Another question of vital importance is here involved in the theory under consideration—the variation of the earth's attraction on the moon supposed to be removed to a greater distance. This variation is more rapid than that of the sun's attractive force on the same body, as the distance between the sun and moon Is four hundred times that between the moon and the earth. At what point, then, would our satellite escape from the earth's controlling influence and commence to revolve as an independent planet about the sun? This question, strangely enough, seems never to have received Laplace's consideration; at least his statement was continued without change in a later edition of his Systeme du Monde. This problem touching the moon's limit of stability was not solved until sixteen years after Laplace's death.[3]

The relative distances as well as the direction and force of the impulses necessary to produce the required motions in the scheme of Laplace were given by himself in the paragraph quoted. The state of things at double the moon's distance has also been estimated. At four times the distance, or somewhat more, we find Laplace's position of perpetual moonlight; but just here we find the region where the earth loses its control over the moon's motion. The moon escapes from the earth's influence, and henceforth owns allegiance only to the sun. She becomes a primary planet, with a year somewhat greater than ours and a day of doubtful length. As regards the earth, lunar tides can no longer exist. Moonlight and the moon would forsake us together; and the new condition of things, could it be realized, would be worse than the first.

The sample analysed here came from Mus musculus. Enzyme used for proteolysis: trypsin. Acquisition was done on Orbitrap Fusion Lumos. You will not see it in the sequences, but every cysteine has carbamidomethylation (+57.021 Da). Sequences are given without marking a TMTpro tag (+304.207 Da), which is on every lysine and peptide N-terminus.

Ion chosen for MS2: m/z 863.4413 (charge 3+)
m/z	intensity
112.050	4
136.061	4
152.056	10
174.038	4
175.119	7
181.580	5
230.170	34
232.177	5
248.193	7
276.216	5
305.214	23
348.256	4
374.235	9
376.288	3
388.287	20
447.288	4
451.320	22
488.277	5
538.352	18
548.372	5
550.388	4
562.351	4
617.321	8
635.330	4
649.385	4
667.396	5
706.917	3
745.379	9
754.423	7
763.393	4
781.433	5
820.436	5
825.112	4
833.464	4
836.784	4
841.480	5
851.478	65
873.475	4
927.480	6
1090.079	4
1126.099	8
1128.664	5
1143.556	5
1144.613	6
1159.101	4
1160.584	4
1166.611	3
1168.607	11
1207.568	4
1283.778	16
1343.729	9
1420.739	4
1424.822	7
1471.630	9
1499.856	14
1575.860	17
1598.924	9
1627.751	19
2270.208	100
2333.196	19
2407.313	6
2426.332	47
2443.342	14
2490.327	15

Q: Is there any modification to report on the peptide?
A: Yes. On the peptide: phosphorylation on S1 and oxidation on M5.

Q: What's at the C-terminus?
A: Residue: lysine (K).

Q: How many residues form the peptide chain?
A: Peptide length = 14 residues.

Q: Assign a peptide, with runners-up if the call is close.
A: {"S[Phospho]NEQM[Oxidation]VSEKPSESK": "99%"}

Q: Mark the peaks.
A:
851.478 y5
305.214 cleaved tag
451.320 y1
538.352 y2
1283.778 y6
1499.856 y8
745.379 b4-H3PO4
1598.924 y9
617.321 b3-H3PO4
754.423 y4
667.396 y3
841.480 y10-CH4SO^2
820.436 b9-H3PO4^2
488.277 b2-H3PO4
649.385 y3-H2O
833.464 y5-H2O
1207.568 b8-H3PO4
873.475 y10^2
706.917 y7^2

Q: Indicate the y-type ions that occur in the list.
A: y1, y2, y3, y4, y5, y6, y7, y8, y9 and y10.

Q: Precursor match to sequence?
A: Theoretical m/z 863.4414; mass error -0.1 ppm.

From the case here considered we may learn (1) that dogmatism in regard to the divine plan in the structure and constitution of the universe is not always wise. Final causes may engage the attention of thoughtful minds, but who shall set limits to their extent or application? "Touching the Almighty," said Elihu, "we can not find him out." (3) The wisdom manifested in the adaptations of material things around us transcends that of man's highest efforts. Attempts to disparage the skill of Nature's handiwork must end in failure and disappointment.

The failure of the theory proposed in the case of the earth and moon is no less striking when applied to Mars, Jupiter, or any other planet. In every instance the position of the satellite assumed to afford permanent moonlight would be one of instability. This striking fact renders the oversight of Laplace the more remarkable. It may be stated, however, that by the arrangement of several moons about the same planet almost, if not entirely, perpetual moonlight might be possible. The system of Jupiter and his moons furnishes a clear illustration.

In conclusion, we have seen, then, that where one of the greatest mathematicians of all time suggested a change—a so-called improvement in the system of the world—the modification would have left us without tides, or, worse still, the earth in the system proposed would have lost control of her satellite, and we would not only have been deprived of moonlight, but also of the moon itself.

 

  1. Système du Monde, Hart's translation, vol. ii, p. 79.
  2. Figure omitted.
  3. The solution was first given by M. Liouville in 1842.